Tips from a Twitter Jail Ex-Con
January 17, 2014
January 17, 2014
Awards show season means many things: Hollywood gossip. Armchair fashion criticism. And live-tweeting.
According to Twitter, there were 2.1 million tweets sent relevant to the 2014 Golden Globes official telecast, making it the most talked-about show of the week. That doesn't include tweets sent during the two hours of red carpet coverage available on cable channels.
I was one of the millions of people who turned on their TV and started live-tweeting about the show—until I found myself in Twitter Jail.
Urban Dictionary defines Twitter Jail as:
Twitter Jail is no tweeting if you've reached the limit of 100 tweets per hour/1000 per day.
You can access your page, you may not post publicly for a specific period of time. Anything from half an hour to a few hours.
“Twitter Jail” isn't a sanctioned Twitter term, but a search turns up this helpful official guide. The network says the limits are necessary to “reduce downtime and error pages.” The error message returned by Twitter has the same vague “try again in a few hours” language, which isn't helpful.
I've seen a few other users get tossed into Twitter jail when they've been engaging for a strategic purpose. For instance, Boston Globe reporter Wesley Lowery got thrown in Twitter Jail when thanking followers for their well-wishes on his new job at the Washington Post. What if Lowery had been live-tweeting a breaking news situation for the Globe?
Obviously, being shut off on a personal account when engaging for fun isn't the end of the world. But what if you've been assigned to live-tweet during a conference or event for your organization? Here are some tips from a Twitter Jail ex-con:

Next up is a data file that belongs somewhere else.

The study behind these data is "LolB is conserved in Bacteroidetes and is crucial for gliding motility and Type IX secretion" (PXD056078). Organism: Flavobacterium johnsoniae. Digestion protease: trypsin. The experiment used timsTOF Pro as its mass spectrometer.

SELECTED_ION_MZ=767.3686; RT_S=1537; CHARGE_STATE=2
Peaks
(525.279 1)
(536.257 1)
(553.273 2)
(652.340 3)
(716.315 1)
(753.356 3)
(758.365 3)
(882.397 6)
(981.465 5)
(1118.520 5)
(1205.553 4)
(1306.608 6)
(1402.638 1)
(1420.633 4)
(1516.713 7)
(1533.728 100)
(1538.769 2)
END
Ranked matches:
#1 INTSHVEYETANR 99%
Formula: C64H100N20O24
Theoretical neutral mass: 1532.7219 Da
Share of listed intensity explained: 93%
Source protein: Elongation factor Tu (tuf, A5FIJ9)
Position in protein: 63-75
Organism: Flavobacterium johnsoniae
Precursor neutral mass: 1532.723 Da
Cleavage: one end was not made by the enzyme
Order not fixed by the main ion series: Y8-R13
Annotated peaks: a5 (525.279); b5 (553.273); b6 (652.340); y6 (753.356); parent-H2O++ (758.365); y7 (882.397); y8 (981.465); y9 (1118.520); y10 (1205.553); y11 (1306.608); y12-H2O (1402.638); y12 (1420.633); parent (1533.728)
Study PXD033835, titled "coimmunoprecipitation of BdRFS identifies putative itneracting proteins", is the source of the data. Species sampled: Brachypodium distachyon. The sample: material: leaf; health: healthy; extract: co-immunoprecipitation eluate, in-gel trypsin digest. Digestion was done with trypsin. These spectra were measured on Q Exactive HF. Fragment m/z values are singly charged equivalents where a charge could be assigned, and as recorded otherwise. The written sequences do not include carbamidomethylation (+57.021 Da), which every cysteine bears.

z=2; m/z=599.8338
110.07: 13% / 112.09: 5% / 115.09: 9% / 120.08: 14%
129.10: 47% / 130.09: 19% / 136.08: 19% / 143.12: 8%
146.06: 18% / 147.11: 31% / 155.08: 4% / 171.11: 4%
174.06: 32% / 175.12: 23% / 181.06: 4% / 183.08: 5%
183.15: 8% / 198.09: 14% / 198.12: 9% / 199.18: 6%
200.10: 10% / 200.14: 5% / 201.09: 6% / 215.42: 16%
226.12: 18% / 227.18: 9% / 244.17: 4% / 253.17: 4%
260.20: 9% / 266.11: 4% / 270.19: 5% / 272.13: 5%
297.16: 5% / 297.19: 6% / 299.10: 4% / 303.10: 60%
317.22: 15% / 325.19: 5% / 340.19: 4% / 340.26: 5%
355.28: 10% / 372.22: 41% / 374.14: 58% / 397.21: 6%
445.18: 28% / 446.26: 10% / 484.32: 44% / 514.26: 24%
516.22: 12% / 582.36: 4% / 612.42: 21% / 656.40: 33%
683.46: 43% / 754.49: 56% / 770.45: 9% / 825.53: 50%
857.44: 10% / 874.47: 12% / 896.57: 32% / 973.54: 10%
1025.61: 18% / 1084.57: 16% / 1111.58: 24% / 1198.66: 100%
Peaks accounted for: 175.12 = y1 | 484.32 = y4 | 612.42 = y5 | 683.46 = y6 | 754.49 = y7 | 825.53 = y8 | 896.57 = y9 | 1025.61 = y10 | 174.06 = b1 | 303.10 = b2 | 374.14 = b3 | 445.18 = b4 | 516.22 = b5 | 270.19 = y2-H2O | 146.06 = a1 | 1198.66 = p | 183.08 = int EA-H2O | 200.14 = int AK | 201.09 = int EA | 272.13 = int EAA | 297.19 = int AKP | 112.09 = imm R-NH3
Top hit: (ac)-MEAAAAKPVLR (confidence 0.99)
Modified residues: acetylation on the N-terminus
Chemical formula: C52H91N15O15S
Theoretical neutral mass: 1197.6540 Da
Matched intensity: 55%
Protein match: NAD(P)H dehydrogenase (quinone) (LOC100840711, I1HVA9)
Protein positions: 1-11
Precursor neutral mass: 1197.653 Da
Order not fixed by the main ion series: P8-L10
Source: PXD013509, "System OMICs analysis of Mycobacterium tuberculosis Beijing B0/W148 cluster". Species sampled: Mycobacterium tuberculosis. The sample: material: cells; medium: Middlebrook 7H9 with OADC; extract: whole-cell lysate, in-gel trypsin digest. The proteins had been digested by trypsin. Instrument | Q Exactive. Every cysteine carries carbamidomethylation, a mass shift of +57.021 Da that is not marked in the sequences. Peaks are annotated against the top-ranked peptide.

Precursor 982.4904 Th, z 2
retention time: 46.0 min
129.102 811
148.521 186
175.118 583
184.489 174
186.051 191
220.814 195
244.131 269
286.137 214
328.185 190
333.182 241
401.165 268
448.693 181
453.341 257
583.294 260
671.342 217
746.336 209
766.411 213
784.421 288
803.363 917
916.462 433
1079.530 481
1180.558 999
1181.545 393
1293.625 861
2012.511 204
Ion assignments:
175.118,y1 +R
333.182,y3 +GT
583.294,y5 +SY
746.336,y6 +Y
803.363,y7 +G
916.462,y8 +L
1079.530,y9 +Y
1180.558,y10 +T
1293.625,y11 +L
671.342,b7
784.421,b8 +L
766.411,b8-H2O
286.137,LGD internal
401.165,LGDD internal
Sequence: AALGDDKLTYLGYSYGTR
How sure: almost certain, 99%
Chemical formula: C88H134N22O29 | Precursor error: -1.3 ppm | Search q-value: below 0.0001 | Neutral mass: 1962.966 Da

1. You can retweet (maybe)
During the half hour I was unable to post, I was able to retweet other users on Twitter's website. Twitter says that’s not possible, but I was able to still use the service in a limited capacity.
2. Let people know why you've gone silent
I was sharing a couch with a social media savvy individual, who managed to send a tweet explaining my absence and starting a hashtag to bring me back. I don't know if the testimony reduced my sentence, but it probably didn't hurt.
3. There's no way to ask for parole.
Flooding your feed with updates because you're witnessing breaking news? Or getting amazing traction on a piece of content and want to thank people for sharing and find yourself shut off? There's no mechanism for making your case to be let out before your time has been served. Come on, Twitter—help us out!
4. Avoid the slammer altogether
When live-tweeting from any event, make sure you're sharing truly insightful content. Retweet strategically. Has everyone else seen what you’re about to share? Hold off and offer a new perspective later. It makes your content stronger, and may keep you out of the Twitter slammer.